UFC Mexico City: Three “Huh?” Moments from Last Night’s Event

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Diego Rivas UFC MMA
Credit: Jeff Sherwood/Sherdog.com

At UFC Mexico City last night, we were treated to a rare submission, a record-breaking flyweight finish, and the return of a fighter who’s been battling outside of the Octagon. Huh?

Finding the proper response to much of the news finding its way into our social media feeds is becoming a tougher task every day. Nothing is surprising, and there’s always more to the story. Leaving us with one reply: “huh?”.

Last night at UFC Mexico City, lightweight Jordan Rinaldi earned his submission victory utilizing the rare Von Flue choke, becoming the third person in UFC history to do so. The flyweight division also answered some critics *cough* Dana White *cough* thanks to Dustin Ortiz’s record-breaking finish, and Diego Rivas made a welcomed return to the Octagon after defeating testicular cancer following his last bout.

The reason “huh?”, in its various forms, is such a quality reply is simple. The word is as versatile as a response gets, and while it may require some explanation, “huh?” is sometimes the only way to react to the news of today. Defined by Merriam-Webster as an interjection that’s “used to express surprise, disbelief, or confusion, or as an inquiry inviting affirmative reply”, “huh” or “huh?” can mean a lot of different things.

Despite some of the follies of human evolution (see: Another freaking Snapchat), the development and growth of “huh” is something we should embrace. To be the change we want to see in the world, here are a few moments from last night’s action at UFC Mexico City that made us go “huh?”.

4. Jordan Rinaldi gets win with fourth ever Von Flue choke in UFC history

The first fight of the card, opening up UFC Mexico City on UFC Fight Pass, featured the fourth ever Von Flue choke in the promotion’s history. Huh?

Early in round one, lightweight contender Jordan Rinaldi submitted Alvaro Herrera with the rare choke, after an early guillotine attempt from Herrera went awry. Holding Rinaldi’s head underneath his left arm for far too long, Rinaldi was able to use the cage to his advantage and rebound from his loss to Abel Trujillo in his UFC debut last year, moving his record to 1-1 in the promotion.

Originally showcased to the masses by Jason Von Flue at UFC Fight Night 3 in January of 2006, the Von Flue choke has hit a resurgence in 2017. Light heavyweight contender Ovince Saint Preux secured his second career Von Flue choke in April of this year, submitting Marcos Rogerio de Lima in the second round. Rinaldi now joins Von Flue and Saint Preux in the club, and has some momentum to build upon following his first win in the UFC.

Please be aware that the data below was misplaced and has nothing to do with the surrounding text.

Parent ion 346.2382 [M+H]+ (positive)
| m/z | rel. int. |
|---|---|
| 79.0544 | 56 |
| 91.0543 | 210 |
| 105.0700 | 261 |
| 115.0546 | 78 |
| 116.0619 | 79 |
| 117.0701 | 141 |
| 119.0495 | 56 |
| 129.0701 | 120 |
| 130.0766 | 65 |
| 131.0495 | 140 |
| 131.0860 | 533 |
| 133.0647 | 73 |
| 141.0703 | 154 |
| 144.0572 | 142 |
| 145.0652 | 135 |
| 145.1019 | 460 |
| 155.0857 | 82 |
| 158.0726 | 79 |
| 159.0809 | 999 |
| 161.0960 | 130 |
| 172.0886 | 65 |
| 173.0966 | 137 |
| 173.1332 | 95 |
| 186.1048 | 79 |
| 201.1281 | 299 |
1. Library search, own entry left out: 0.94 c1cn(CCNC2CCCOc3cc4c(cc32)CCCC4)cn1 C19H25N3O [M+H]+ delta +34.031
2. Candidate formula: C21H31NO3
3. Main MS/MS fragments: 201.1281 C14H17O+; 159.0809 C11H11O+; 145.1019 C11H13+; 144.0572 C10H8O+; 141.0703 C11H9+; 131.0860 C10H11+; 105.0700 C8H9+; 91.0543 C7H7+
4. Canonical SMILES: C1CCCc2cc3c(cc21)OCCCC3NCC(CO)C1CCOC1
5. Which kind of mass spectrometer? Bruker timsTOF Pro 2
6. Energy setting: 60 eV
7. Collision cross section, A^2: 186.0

3. Diego Rivas returns to the Octagon after defeating cancer

Fighting for the first time in 18 months, after discovering he had testicular cancer, and then defeating it, Diego Rivas’ made his return to the Octagon at UFC Mexico City. Huh.

Diagnosed following his flying-knee knockout victory over Noad Lahat in February of 2016, Rivas’ life drastically changed. The 7-0 prospect and former competitor on the first season of The Ultimate Fighter: Latin America questioned not only whether or not he would fight again, but how much longer he would live.

“It’s very hard to put into words,” Rivas told UFC.com‘s Thomas Gerbasi about the diagnosis. “I was shocked, obviously. Really, I had no immediate reaction. After the news settled in with me, I thought that my career was over. I thought nothing else was possible after my diagnosis, especially competing as an athlete. Honestly, I thought I was going to die.” – via MMA Junkie

Although the return could’ve gone better, as Rivas lost a unanimous decision to Jose Alberto Quinonez at UFC Mexico City, the Chilean still looked game. Making his bantamweight debut, Rivas will be back in the Octagon soon enough. Now that he’s overcome cancer, rebounding from the loss to Quinonez will be a walk in the park.

2. Dustin Ortiz earns fastest finish in UFC flyweight history

Taking on one of the division’s rising prospects at UFC Mexico City, promotion veteran Dustin Ortiz secured the fastest finish in UFC flyweight history. Huh?

Flyweights are boring! UFC President Dana White said so! Apparently Ortiz wasn’t paying attention to his boss’ recent thoughts on the promotion’s 125-pound division. Knocking-out prospect Hector Sandoval in 15 seconds on Saturday night, Ortiz rebounded from his April loss to UFC Mexico City headliner Brandon Moreno in record-breaking fashion. In the first flurry of the fight, Ortiz landed a heavy right that dropped Sandoval, requiring a few follow-up strikes to earn the quick win.

Ranked in the top-15 in the UFC official flyweight rankings going into the fight, Ortiz will now be looking toward a top-10 bout after winning two of his last three fights at 125-pounds. You can check out the entire fight below.

Although it may not have received much notoriety in the build-up to the card, UFC Mexico City was extremely entertaining. Featuring more than a few first-round finishes, some upsets, some records being broken, rare submissions, and heartwarming stories, UFC Mexico City exceeded expectations. Huh.

1. Huh? for the road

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